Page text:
In Honor of Guides

In Honor of Guides

In Honor of Guides

The best job in the world might just be that of a guide.

We often highly underestimate the value of a good guide. Whether it be hunting or fishing or bird watching, or touring a gallery or a museum, they literally have the ability to elevate a few hours of the day to something you will carry inside of you for a lifetime. I look back at some of the greatest memories of my life, the photos on my wall and I am amazed at how many of them have a guide in the picture and how often they have even gone on to become lifelong friends.

There is not a good guide in the world who is not worth the money they are paid. From outdoor adventures to exploring the ruins of Caesarea, strolling through the Uffizi, even some casual words with a knowledgeable vet volunteering time at the Wright Patterson Air Force Museum, they are worth every dime.

So many of the best memories of my life have someone pointing where to cast, where to direct my binoculars, telling me to notice the style of this painting, the use of colors, how the light shines to enhance this or that, or how this won the war, or how millions of years of erosion lead to that.   

From caverns, to trails, coastlines, and mosaics, from towering sculptures of a man with a fleece, to crumpled ruins of dynasties past, a good guide, local knowledge, someone with passion elevates those few moments ingraining them in our brains, making us feel like we are a part of it in that moment.

Is that not the best job in the world?

The knowledge gleaned by others on the ground is something we need to treasure.  

I count Mitch Pazarra as one of my great friends, a former fishing guide out of Key West, who I have with over the years spent countless days on the water. During a time when the whole fishing guiding industry and the problems that go with it were weighing on him I turned to him.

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”Mitch, you have the greatest job in the world you know that don’t you? Sure, you do this daily and it’s probably a pain in the ass, the costs, the hassles, the competition, people who don’t respect nature and the craft and all that but can you imagine how many photos of lifelong memories for others that you are in? Dude that’s you…you make that happen. You are gonna be long gone but some of your clients are going to take those memories to their grave. How fucking cool is that?”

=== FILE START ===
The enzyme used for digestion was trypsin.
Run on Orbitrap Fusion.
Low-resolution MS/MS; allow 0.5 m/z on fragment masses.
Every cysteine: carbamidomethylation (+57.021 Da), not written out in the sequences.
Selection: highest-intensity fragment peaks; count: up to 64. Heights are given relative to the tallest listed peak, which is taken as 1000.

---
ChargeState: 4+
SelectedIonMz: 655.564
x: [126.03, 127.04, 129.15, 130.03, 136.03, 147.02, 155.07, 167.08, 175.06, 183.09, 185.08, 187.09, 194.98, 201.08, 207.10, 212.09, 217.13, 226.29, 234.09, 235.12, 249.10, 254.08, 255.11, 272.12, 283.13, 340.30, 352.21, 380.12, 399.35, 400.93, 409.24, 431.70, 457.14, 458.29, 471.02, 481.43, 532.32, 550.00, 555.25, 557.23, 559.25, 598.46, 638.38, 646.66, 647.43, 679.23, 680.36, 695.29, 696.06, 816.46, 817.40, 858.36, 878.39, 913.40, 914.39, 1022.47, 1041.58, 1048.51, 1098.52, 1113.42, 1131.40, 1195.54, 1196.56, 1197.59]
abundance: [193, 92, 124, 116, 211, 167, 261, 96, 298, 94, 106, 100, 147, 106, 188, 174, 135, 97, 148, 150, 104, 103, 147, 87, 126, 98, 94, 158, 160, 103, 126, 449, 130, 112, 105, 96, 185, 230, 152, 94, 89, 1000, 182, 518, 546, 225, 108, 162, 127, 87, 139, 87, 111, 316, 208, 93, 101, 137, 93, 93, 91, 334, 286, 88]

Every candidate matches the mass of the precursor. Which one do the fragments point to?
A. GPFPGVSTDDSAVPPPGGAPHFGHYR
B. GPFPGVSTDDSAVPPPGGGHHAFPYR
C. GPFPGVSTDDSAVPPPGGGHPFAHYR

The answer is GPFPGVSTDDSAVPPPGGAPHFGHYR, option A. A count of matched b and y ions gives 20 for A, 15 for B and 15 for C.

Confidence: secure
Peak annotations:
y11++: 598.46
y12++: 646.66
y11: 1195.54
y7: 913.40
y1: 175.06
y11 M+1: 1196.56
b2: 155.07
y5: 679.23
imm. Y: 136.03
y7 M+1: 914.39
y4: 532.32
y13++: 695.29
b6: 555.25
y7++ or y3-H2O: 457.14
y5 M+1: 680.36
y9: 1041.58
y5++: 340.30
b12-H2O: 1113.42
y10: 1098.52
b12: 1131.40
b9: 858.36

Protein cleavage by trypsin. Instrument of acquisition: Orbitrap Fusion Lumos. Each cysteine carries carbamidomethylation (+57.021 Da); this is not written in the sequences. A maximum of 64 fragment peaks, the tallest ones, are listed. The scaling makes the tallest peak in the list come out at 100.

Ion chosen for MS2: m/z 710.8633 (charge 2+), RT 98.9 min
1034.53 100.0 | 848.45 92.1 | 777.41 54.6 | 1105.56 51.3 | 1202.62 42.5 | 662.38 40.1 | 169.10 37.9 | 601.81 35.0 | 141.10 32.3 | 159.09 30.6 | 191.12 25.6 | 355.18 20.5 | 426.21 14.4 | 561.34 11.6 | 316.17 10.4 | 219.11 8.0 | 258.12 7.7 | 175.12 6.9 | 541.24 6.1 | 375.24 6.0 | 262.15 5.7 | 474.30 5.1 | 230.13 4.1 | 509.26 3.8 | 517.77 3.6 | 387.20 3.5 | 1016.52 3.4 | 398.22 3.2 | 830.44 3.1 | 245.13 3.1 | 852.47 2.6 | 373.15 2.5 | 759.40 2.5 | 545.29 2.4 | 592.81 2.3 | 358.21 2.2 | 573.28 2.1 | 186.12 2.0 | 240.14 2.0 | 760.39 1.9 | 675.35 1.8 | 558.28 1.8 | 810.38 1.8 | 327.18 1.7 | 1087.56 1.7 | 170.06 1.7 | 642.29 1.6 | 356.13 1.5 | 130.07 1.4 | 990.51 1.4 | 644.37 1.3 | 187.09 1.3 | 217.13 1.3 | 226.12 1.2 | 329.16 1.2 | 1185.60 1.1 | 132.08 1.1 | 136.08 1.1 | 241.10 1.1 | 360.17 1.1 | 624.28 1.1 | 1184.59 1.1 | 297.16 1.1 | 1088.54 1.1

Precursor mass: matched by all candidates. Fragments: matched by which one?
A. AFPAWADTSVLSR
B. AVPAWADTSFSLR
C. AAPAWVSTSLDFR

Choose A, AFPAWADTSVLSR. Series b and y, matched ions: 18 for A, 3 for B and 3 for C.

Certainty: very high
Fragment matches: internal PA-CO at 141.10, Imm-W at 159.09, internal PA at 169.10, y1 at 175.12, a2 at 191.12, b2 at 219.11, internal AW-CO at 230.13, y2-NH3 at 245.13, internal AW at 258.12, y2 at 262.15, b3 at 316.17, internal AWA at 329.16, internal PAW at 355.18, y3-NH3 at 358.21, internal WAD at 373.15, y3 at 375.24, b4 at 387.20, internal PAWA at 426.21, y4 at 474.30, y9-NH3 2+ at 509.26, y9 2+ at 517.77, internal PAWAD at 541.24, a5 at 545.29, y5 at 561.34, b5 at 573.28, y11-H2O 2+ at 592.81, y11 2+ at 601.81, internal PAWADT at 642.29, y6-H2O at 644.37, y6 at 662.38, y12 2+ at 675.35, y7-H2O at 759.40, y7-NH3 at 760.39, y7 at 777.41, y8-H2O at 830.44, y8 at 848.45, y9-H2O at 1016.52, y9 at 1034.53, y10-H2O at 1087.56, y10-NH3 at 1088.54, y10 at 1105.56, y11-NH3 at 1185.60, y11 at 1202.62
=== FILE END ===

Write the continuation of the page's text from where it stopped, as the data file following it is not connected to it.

I’m not sure it mattered, he finally stopped guiding but his pics remain on my wall to this day…and they will stay there. Who knows…maybe this article can convince him to do it again.

A good guide makes all the difference in the world. I truly have come to appreciate the years of knowledge that have to be gleaned in order to do something well. Years back Carl Drake, a local medic and one of America’s foremost turkey callers guided me on my first turkey hunting trip. I guess in my mind, I thought it was gonna be a breeze, just sit somewhere, point and shoot. I had no idea how much actual planning, knowledge, intellect and skill was required to simply harvest a bird in the wild. Years of knowledge that he was happy to share with me. I have been an enthusiast ever since. I was later privileged to be treated to a similar exchange of knowledge and enthusiasm when Jason Miles, another local hunting enthusiast and now great friend, helped me to get my first deer. He also inadvertently led me to one of the most secret and prolific morel patches in southern Indiana something he probably now laments. Guides like Carl and Jason bring with them an appreciation and passion that is unmatched and of infinite value and a chance to connect and forge lifelong friendships. Not a bad bang for the buck if you ask me.

From Derek Boeger dropping me and my son right on top of a pile of walleye in Green Bay, to Efraim Winter introducing me to tea with the Bedouins, from Allen Kurtz pointing out the sea lions and star fish as we kayaked around Sooke, to the countless nameless voices who have shown me Washington’s home in the springtime, the deepest recesses of mammoth cave, the light as is shined off David, and how they bottle bourbon at Four Roses. I thank each and every one of you because I’m certain my appreciation for these things would never have reached the level I have for them now if I had not been able to experience the passion you have.

You get to do this every day…me...I get to do it once in a lifetime. It’s why your pictures hang on my wall and will probably remain there until the day I die.

Yeah…I think you just may have the best jobs in the world.

I hope you know that.

Dr. Louis M. Profeta is an emergency physician practicing in Indianapolis and a member of the Indianapolis Forensic Services Board. He is a national award-winning writer, public speaker and one of LinkedIn's Top Voices and the author of the critically acclaimed book, The Patient in Room Nine Says He's God. Feedback at louermd@att.net is welcomed. For other publications and for speaking dates, go to louisprofeta.com. For college speaking inquiries, contact bookings@greekuniversity.org.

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Louis M. Profeta

Healthcare Expert

Dr Louis M. Profeta is an emergency physician practicing in Indianapolis. He is one of LinkedIn's Top Voices and the author of the critically acclaimed book, The Patient in Room Nine Says He's God. Dr Louis holds a medical degree from the Indiana University Bloomington.

   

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